Adam Lallana should have played again for Liverpool by the time England confront Brazil and Germany, Fifa’s top-ranked sides, in friendlies next month and will be reintegrated immediately at international level, but he will find his reputation has soared in absentia. England’s shortcomings are felt most keenly in a lack of creation. Everything was a plod on Thursday, as it has been so often in a qualification campaign littered with slow starts, with the shepherding of the ball as labored as the movement of the players when confronted by massed defense. Oh for a bit of zest, some incision, a burst of quality in the pass. Lallana’s forte is his movement, and his front-foot urgency and aggression in the pass will make a difference. Southgate must wish Jack Wilshere had not slipped so far down the pecking order at Arsenal, for all that he cannot rule out the 25-year-old still making a late case for involvement. “We’re in a position where there’s no way we would dismiss any creative player,” he said. “But, of course, people have to be playing at a good level.”But where are the other options? Has, say, Harry Winks done enough to suggest he can be the answer? Is there anyone else out there? Southgate believes there are players in the system who will go on to impress at the highest level, but they are 18 months to two years away from being ready. So, if the personnel are out of reach, a system of play must be employed that taps better into what qualities the current collective do possess.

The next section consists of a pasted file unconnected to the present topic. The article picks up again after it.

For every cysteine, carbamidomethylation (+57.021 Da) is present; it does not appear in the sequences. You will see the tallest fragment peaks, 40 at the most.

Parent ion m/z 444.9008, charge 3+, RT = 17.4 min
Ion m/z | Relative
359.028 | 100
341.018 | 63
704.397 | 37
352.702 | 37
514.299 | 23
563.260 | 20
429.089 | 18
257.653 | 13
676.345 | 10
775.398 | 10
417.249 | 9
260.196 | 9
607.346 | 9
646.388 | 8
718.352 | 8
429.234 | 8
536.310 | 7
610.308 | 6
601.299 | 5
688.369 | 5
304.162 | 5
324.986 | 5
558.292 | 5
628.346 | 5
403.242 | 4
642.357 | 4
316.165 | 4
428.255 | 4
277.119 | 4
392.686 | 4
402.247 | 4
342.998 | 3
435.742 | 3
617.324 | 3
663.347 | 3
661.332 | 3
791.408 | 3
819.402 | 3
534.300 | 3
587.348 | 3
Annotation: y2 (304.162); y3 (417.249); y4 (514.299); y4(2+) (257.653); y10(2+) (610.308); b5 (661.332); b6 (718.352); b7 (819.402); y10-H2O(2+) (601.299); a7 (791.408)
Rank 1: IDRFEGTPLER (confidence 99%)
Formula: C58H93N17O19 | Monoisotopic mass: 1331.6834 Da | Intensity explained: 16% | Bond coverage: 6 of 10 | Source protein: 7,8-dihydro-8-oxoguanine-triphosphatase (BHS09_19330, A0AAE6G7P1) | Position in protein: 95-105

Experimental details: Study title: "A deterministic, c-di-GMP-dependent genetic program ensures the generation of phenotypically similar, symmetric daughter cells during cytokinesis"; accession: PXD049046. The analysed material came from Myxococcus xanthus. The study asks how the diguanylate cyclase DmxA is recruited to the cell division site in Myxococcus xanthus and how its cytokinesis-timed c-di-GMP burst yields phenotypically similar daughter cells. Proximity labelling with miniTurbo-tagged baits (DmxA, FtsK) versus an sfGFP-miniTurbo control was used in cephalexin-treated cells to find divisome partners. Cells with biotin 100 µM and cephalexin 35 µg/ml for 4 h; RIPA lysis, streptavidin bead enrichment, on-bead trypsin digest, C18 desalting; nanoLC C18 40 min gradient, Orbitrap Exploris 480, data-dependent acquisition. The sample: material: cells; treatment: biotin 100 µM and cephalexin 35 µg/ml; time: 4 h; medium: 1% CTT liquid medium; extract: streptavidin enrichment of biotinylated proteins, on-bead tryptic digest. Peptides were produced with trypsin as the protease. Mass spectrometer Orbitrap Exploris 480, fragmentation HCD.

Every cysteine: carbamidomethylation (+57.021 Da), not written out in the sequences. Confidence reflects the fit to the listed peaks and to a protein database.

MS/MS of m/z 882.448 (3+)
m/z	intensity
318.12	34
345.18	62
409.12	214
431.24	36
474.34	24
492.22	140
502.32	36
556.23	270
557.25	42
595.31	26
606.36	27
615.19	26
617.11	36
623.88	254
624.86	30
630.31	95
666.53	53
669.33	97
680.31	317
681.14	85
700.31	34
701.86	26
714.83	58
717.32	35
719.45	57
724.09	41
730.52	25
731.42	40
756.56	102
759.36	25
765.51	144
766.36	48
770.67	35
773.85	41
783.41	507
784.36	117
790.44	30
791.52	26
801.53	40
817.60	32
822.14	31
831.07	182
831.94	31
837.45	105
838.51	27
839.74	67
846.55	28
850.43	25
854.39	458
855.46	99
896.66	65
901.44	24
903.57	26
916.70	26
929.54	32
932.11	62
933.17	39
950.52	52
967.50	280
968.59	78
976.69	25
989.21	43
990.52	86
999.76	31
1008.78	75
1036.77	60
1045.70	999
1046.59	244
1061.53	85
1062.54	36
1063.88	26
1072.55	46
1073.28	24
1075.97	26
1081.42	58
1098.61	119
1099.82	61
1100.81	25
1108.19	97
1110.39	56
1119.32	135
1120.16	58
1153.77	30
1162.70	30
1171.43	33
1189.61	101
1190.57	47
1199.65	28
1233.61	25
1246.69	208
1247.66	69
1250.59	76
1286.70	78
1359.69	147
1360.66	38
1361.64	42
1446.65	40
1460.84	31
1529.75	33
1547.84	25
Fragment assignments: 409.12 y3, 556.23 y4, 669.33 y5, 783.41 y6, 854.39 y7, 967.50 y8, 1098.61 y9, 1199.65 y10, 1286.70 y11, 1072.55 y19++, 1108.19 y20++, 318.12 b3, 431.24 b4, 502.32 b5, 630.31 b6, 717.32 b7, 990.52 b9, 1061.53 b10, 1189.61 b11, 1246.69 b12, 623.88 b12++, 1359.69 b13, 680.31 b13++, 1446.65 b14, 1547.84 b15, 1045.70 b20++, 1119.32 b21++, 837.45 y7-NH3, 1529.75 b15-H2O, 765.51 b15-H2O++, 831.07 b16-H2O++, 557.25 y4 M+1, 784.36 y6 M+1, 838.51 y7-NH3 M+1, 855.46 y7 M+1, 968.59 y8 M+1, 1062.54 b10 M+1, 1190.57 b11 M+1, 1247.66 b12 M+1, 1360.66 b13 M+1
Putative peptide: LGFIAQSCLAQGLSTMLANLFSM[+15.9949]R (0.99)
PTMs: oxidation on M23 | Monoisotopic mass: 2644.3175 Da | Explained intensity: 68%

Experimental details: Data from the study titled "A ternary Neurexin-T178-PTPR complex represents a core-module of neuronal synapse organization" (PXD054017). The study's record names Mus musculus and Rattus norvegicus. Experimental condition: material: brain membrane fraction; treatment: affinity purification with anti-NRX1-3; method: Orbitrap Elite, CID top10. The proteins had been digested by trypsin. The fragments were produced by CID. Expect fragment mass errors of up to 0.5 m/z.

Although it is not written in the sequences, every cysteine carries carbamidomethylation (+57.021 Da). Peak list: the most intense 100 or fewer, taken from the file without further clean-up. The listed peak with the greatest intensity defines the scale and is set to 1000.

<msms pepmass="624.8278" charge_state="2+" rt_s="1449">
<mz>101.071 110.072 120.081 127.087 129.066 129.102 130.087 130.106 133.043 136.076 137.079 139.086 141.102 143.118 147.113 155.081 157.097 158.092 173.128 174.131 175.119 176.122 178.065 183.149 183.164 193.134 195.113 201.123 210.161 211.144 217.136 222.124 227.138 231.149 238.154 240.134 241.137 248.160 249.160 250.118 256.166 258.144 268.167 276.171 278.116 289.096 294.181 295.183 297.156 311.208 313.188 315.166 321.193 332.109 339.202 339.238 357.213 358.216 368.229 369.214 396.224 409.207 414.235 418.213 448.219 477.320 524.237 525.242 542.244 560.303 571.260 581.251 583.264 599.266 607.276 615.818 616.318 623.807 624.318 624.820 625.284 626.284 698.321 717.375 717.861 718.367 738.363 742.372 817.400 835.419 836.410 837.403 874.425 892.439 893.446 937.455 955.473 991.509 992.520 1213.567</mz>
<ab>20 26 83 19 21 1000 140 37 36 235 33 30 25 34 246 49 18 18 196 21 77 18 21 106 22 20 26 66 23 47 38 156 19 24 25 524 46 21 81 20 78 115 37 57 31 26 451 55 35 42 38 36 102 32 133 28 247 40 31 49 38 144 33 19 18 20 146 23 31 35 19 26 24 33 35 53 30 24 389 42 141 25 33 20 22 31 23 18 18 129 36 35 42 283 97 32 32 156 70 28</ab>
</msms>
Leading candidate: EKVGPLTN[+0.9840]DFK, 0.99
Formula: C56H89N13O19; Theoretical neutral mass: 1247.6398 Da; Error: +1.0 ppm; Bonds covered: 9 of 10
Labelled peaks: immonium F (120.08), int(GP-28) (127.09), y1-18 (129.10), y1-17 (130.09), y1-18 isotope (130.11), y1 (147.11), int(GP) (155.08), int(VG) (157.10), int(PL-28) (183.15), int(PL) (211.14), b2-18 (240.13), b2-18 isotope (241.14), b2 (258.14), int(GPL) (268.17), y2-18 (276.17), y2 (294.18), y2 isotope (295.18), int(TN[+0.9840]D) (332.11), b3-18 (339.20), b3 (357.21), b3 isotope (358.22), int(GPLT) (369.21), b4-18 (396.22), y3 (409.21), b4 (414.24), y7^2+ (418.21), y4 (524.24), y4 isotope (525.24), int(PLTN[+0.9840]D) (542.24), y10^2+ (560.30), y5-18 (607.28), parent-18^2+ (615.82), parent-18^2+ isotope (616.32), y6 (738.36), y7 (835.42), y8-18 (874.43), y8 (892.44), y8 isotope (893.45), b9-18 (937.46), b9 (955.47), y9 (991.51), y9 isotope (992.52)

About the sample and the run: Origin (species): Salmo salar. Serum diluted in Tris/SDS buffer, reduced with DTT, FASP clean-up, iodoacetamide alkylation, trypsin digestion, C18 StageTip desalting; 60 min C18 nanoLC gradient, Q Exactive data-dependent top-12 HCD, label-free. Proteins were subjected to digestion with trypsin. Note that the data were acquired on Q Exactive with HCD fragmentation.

Is there scope to explore a back three again?
Arguably England’s most persuasive performance under Southgate’s stewardship was the narrow, and unfortunate, defeat by Germany in March when the manager experimented with a back three with some success. Gary Cahill, Chris Smalling and Michael Keane started in Dortmund behind a pair of midfield anchors, and with the energetic Dele Alli and Lallana supporting Jamie Vardy. There was width and pace from full-back and proper bite on the counterattack. It was a tactic to which the team resorted in the latter stages against Slovenia on Thursday when the visitors went for broke, and it may be an approach that ekes the best from this group against more fancied, enterprising opponents at the finals. England will surely be more of a threat on the break against better teams than they are when asked to break down opponents. Germany and Brazil will test that theory.